Decatur Market, which opened in mid-February in its namesake city, is now fully established in both produce and decor. The market oozes an earthy and Parisian vibe, as sprigs of lavender lounge in glass vases atop smooth wood counters and mint-colored chairs, which provide ample seating overlooking the quaint neighborhood. Accordion music reminiscent of French cafes streams through the store, creating a calm, quiet afternoon.
The deli advertises its ingredients as the finest local produce and displays shelves of cured meats. I settled on the Classic Reuben sandwich, which the one-person staff behind the deli counter prepared in satisfactory time. The sandwich was served with no bells or whistles on a paper boat with a small cup of Thousand Island dressing. Melted Swiss cheese and sauerkraut rested carefully atop an ample layer of pastrami contained neatly between two slices of marbled rye. Thankfully, unlike most thick sandwiches, the Classic Reuben did not fall apart when I picked it up.
Admittedly, the flavors were a bit bland and the kraut overtook much of the sandwich. The Thousand Island dressing added more dimension, but did nothing to bring out the Swiss and pastrami, which took a backseat. I was a bit disappointed, because the Swiss and pastrami made up the thickest layer of the sandwich and looked quite impressive on display.
Curious to taste the pastrami on its own, I sampled some without the kraut. Though more flavorful, it was still quite mild, indicating that perhaps the fault is not in the kraut being too strong, but the pastrami being too plain.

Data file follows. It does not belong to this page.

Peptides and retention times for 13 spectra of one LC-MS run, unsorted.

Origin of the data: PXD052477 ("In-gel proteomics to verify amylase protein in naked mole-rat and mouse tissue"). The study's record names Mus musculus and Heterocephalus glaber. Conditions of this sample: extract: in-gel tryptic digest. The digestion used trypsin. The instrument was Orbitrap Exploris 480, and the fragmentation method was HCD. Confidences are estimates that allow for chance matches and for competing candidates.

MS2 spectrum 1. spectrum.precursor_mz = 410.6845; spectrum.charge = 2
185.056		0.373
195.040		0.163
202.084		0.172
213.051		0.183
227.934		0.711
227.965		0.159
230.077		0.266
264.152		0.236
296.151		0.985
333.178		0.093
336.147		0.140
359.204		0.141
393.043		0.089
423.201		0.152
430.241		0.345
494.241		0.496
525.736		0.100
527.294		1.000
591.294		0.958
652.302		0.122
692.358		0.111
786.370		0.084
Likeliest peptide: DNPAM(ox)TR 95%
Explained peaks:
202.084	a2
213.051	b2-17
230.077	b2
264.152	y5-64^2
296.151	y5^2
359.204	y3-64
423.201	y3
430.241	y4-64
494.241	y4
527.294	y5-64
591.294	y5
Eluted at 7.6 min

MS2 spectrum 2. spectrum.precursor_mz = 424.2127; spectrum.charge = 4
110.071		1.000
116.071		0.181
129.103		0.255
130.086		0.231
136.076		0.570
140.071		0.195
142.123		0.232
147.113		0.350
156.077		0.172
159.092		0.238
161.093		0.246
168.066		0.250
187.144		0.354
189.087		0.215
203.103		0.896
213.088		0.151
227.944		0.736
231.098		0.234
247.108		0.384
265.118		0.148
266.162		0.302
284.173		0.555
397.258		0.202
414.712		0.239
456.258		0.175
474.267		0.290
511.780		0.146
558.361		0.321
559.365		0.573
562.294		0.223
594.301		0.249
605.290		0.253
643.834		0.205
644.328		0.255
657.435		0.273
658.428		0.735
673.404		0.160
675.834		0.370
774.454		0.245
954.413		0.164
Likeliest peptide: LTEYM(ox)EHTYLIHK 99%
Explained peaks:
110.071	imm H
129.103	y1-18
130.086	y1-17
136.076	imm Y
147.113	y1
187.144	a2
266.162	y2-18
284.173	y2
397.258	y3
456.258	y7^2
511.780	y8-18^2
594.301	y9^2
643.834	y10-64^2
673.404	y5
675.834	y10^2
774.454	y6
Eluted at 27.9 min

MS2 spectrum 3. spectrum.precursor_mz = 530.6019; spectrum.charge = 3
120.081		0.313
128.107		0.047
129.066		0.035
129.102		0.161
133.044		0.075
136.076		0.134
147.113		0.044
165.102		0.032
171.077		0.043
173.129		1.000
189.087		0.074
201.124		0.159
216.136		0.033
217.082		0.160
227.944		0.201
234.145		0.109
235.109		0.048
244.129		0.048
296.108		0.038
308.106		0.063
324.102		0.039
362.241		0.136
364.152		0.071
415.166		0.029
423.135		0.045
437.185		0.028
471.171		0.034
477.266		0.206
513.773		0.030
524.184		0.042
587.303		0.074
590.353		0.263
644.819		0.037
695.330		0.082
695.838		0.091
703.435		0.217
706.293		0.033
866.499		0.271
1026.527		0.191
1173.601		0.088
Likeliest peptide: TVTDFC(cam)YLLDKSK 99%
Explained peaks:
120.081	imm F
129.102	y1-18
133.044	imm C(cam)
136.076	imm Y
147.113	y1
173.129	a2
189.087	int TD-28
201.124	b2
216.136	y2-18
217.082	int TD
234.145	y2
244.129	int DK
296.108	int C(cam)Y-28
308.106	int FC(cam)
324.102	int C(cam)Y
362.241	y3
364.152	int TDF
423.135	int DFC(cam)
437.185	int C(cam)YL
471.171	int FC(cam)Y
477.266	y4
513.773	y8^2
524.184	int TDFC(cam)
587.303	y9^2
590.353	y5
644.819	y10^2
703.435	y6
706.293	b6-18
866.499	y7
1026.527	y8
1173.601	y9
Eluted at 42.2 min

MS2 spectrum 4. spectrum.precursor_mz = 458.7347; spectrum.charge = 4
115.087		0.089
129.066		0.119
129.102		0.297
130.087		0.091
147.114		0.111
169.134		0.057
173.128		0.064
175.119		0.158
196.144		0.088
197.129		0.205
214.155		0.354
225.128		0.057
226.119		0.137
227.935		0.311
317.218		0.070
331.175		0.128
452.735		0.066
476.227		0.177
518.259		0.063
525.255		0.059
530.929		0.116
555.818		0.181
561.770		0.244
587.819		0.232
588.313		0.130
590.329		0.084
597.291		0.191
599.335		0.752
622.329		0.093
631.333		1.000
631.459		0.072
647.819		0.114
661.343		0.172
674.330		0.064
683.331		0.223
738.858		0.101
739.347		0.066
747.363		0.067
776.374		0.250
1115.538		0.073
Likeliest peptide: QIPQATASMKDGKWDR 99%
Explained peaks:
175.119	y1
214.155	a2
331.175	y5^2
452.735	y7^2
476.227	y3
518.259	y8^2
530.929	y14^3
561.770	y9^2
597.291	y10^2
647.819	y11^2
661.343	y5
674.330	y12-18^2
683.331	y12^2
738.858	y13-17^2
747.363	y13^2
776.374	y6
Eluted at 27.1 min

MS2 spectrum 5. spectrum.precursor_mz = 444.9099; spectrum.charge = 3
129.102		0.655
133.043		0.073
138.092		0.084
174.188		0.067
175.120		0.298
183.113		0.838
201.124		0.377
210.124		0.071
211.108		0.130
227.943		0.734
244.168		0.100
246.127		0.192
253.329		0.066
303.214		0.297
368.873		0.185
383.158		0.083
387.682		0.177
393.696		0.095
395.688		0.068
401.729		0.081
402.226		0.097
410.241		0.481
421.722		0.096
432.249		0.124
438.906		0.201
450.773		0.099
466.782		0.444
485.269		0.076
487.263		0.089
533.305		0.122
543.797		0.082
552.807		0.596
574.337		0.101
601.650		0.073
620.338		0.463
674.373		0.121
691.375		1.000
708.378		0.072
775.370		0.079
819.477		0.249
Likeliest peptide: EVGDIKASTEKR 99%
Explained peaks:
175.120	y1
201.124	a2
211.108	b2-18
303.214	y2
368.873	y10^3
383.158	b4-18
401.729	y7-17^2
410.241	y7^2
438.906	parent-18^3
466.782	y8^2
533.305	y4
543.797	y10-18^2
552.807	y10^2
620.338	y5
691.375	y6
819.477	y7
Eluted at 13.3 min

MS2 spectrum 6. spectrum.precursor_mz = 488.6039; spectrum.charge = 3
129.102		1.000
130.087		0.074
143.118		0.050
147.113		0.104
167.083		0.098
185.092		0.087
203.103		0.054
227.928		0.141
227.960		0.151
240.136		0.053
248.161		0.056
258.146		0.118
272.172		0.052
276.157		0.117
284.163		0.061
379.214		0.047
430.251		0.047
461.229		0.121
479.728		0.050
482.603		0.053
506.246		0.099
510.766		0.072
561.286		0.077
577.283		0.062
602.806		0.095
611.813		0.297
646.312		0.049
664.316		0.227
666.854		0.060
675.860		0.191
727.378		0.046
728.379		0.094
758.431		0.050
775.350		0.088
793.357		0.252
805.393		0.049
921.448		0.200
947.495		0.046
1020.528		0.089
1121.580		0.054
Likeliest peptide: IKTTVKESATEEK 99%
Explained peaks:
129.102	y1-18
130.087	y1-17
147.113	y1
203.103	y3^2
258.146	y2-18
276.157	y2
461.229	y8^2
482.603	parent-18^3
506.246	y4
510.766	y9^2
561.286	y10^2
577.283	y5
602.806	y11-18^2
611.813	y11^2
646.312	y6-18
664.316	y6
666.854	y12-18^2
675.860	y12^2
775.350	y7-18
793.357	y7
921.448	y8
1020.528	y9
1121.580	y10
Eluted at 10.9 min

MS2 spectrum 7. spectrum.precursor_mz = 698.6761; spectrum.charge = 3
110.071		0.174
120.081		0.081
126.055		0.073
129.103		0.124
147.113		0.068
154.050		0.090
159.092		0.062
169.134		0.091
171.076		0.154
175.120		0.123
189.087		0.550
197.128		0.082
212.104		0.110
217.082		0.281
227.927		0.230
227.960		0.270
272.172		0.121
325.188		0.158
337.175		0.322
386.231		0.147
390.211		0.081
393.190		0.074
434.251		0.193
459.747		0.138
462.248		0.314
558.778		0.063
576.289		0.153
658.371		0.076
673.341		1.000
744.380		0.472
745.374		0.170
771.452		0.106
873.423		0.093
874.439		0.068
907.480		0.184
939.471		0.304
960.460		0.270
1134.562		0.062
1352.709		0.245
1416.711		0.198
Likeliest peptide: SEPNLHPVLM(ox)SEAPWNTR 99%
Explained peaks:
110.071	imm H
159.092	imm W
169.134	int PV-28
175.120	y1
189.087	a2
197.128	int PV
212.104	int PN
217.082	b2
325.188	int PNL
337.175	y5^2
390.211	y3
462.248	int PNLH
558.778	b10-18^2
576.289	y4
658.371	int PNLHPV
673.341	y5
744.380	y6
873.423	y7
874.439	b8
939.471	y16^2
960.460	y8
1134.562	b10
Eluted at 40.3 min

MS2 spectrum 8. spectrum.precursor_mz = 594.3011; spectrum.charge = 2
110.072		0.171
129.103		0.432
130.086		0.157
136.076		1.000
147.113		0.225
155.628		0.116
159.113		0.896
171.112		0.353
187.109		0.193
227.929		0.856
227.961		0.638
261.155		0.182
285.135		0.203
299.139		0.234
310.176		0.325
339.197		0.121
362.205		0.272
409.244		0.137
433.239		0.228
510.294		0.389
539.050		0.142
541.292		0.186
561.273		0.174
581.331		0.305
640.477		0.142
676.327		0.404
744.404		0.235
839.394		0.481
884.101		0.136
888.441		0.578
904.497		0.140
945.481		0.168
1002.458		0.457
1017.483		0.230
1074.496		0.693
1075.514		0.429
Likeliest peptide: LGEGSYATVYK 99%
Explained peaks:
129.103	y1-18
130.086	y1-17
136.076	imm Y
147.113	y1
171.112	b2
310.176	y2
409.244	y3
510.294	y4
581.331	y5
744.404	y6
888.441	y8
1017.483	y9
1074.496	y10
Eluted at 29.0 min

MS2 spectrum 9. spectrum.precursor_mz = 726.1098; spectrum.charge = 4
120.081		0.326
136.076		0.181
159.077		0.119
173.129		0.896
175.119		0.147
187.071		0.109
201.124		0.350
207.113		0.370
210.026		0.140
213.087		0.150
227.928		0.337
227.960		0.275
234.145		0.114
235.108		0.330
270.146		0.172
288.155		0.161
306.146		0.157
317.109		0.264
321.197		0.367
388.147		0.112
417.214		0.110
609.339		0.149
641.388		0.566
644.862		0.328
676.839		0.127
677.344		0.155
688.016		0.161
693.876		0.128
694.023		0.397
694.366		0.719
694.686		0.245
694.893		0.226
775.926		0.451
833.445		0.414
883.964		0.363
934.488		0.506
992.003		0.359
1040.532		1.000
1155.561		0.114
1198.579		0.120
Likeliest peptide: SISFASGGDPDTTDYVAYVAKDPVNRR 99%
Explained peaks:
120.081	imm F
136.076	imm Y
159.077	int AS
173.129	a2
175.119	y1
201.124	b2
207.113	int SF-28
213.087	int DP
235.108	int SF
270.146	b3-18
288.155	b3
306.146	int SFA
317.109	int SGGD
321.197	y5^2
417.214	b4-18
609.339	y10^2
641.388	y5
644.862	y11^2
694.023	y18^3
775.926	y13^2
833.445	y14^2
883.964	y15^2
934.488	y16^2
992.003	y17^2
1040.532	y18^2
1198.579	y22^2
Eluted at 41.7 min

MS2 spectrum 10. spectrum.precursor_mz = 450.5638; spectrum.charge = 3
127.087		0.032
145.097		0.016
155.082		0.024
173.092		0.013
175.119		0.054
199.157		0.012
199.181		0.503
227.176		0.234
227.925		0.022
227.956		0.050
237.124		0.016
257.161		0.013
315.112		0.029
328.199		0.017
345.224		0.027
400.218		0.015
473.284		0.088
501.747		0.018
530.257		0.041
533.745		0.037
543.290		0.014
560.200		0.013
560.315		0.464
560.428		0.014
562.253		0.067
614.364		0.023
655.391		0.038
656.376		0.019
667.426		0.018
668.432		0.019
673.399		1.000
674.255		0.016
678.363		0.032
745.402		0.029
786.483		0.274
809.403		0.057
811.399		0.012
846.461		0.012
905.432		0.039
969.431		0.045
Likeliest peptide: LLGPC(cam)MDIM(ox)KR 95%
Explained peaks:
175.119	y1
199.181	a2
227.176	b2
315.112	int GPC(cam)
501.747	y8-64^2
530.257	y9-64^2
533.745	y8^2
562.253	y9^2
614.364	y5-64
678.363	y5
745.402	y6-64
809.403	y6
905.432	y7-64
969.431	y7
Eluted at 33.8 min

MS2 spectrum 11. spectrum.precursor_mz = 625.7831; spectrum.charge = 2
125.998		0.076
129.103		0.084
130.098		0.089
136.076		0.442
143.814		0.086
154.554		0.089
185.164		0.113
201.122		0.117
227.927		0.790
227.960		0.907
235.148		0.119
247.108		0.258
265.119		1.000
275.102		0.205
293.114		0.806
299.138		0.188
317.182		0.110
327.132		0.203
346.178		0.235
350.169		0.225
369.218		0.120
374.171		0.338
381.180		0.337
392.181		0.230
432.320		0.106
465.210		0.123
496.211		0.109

The Classic Reuben was not bad. It was clean, filling and generally tasty (as long as you’re a fan of kraut), though its price of $11.50, one would expect more huzzah. The cheapest sandwich, the ‘I Pimento the Fool,’ sold at $8.50, and the Classic Reuben was the most expensive.
Though these prices are not horribly unreasonable given the quality of ingredients, this price point does not create a go-to meal for college students. The deli is perhaps more suited for an occasional lunch, or a place to set up an interview over coffee.
While a single sandwich is perfectly filling, the flavor can tire fast, and there isn’t much in terms of sides. In total, the menu offers eight sandwiches (as well as a kids menu if customers ask). Drinks are available along with a pricey selection of quiches, but not much more.
Beyond the deli, Decatur Market offers a one-stop shop for a variety of organic snacks, drinks and fresh produce. The selection of alcohol is quite impressive, offering wine, champagne and beer from both local and national brands. Though the store is still getting its bearings, visible through the occasional sparse shelf still waiting to be stocked, the market acts as a great neighborhood convenience store with the added plus of quality goods.
All in all, Decatur Market certainly boasts quality with its mostly organic and local ingredients. The only downside is the pricing, which create expectations for something better, but the atmosphere is clean and comfortable, with accommodating staff and ample dining space. Though it may not be everyday fare, it’s a great place to get away for some refined dining in a quiet, laid back atmosphere.